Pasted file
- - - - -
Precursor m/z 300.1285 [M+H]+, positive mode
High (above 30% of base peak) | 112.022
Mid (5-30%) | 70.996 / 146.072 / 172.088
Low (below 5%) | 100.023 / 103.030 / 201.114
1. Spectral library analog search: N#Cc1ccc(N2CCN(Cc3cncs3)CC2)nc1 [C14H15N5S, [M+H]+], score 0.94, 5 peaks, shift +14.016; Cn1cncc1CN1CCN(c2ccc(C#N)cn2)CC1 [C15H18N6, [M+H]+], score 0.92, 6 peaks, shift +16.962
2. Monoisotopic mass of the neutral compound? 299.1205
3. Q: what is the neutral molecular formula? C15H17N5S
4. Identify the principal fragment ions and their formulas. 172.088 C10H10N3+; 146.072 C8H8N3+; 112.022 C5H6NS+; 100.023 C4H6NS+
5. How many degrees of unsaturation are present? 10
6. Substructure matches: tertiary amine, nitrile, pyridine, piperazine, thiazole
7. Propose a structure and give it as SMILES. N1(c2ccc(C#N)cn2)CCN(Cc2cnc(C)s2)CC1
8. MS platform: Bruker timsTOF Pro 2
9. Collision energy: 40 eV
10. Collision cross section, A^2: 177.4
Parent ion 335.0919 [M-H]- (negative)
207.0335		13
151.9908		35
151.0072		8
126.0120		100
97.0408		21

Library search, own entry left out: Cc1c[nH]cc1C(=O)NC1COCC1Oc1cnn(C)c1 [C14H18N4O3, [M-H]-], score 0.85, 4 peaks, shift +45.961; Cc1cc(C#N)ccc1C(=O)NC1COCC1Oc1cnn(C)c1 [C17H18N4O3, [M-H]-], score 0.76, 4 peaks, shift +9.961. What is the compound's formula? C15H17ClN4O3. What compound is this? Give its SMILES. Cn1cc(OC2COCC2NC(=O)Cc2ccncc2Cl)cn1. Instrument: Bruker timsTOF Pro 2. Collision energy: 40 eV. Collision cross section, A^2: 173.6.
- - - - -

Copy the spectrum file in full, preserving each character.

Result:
Precursor m/z 300.1285 [M+H]+, positive mode
High (above 30% of base peak) | 112.022
Mid (5-30%) | 70.996 / 146.072 / 172.088
Low (below 5%) | 100.023 / 103.030 / 201.114
1. Spectral library analog search: N#Cc1ccc(N2CCN(Cc3cncs3)CC2)nc1 [C14H15N5S, [M+H]+], score 0.94, 5 peaks, shift +14.016; Cn1cncc1CN1CCN(c2ccc(C#N)cn2)CC1 [C15H18N6, [M+H]+], score 0.92, 6 peaks, shift +16.962
2. Monoisotopic mass of the neutral compound? 299.1205
3. Q: what is the neutral molecular formula? C15H17N5S
4. Identify the principal fragment ions and their formulas. 172.088 C10H10N3+; 146.072 C8H8N3+; 112.022 C5H6NS+; 100.023 C4H6NS+
5. How many degrees of unsaturation are present? 10
6. Substructure matches: tertiary amine, nitrile, pyridine, piperazine, thiazole
7. Propose a structure and give it as SMILES. N1(c2ccc(C#N)cn2)CCN(Cc2cnc(C)s2)CC1
8. MS platform: Bruker timsTOF Pro 2
9. Collision energy: 40 eV
10. Collision cross section, A^2: 177.4
Parent ion 335.0919 [M-H]- (negative)
207.0335		13
151.9908		35
151.0072		8
126.0120		100
97.0408		21

Library search, own entry left out: Cc1c[nH]cc1C(=O)NC1COCC1Oc1cnn(C)c1 [C14H18N4O3, [M-H]-], score 0.85, 4 peaks, shift +45.961; Cc1cc(C#N)ccc1C(=O)NC1COCC1Oc1cnn(C)c1 [C17H18N4O3, [M-H]-], score 0.76, 4 peaks, shift +9.961. What is the compound's formula? C15H17ClN4O3. What compound is this? Give its SMILES. Cn1cc(OC2COCC2NC(=O)Cc2ccncc2Cl)cn1. Instrument: Bruker timsTOF Pro 2. Collision energy: 40 eV. Collision cross section, A^2: 173.6.